Microsoft has launched a PC versus Mac campaign on Facebook, via its Windows Australia account. The page is under its own "PC or MAC" tab, where users can try to pick who the PC user is based on uploaded pictures, and then share their results with their Facebook friends.
There's even an option to upload your own photo and fill out a "PC or Mac personality survey" for others to guess "where your allegiances lie." In addition to the usual questions, the survey asks what you associate with (cocktails or beer, safety or risks, folder or "scruncher," texting or calling, dj or bands, voyeur or performer) as well as five yes or no "have you ever" questions (borrowed someone else's ID, forgotten mother's day, "wagged" school, gone skinny dipping, or snuck into a cinema without paying). Some of the answers are used on the main page when your picture is paired with another's so that users can pick who the PC user is, while the rest live in your profile.

Every week there is a HP Pavilion dv6-3030TX Notebook and a copy of Windows 7 Home Premium you can win for describing in 25 words or less "How you would use a Windows 7 laptop to get off a desert[ed] island."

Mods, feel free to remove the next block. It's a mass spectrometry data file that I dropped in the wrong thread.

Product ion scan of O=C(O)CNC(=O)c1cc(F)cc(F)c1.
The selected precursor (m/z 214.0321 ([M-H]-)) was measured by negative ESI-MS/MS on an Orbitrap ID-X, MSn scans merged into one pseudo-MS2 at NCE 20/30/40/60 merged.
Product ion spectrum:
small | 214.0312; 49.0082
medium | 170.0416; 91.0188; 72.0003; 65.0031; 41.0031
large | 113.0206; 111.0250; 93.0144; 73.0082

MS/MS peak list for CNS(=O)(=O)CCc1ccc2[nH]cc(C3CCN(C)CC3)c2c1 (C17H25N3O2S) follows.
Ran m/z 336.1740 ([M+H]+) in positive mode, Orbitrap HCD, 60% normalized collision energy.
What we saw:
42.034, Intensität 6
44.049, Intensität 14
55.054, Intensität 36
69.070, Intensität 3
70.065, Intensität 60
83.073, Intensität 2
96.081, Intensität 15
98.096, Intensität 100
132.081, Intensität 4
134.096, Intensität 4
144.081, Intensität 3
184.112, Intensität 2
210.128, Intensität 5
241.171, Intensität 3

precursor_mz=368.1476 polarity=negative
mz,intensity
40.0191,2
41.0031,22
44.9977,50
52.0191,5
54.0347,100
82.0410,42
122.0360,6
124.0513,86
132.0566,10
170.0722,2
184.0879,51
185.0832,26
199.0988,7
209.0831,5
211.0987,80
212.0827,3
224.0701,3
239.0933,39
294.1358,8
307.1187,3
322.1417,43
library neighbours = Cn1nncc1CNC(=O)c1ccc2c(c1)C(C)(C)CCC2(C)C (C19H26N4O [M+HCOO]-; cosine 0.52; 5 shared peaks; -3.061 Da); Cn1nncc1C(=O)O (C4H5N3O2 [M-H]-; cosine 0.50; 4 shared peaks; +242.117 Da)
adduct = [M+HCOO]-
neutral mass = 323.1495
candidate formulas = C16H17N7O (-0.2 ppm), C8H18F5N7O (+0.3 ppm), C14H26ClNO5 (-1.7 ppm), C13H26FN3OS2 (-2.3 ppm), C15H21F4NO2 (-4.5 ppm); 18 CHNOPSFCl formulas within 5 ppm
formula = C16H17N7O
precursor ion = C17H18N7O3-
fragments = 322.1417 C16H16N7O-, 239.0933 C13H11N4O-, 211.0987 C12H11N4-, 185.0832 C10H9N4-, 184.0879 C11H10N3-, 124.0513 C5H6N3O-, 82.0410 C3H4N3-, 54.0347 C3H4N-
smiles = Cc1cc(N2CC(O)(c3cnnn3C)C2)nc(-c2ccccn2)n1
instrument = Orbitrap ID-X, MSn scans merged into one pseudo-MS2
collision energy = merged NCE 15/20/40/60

Microsoft's plan is to break the stereotype that Apple started with its "Get a Mac" campaign that ended a couple of months ago (i.e., PC user = older business type, Mac user = young and cool). Last month, Microsoft added a PC versus Mac section to its Windows 7 website, and is now taking the trolling to Facebook.

SteelSeries Introduces the Shift Gaming Keyboard

SteelSeries has introduced a new gaming keyboard called the SteelSeries Shift. The Shift is supposed to redefine the customizable keyboard market. The Shift adapts to games through interchangeable keysets with pre-defined mods and common commands. Players at either the Professional level or Novice level, will be able to create multiple layers of macros for every key and fully remap every key on the entire keyboard. The Shift is designed to reduce reaction time in First Person Shooters, and increase Actions Per Minute in Real Time Strategy titles and can even do advanced macros (including timed delays) in Massive Multiplayer Online games. The Shift is available now for an MSRP of $89.99.
SteelSeries Shift

Adobe shows off plenoptic lenses that let you refocus an image after it's taken

Thursday, September 23, 2010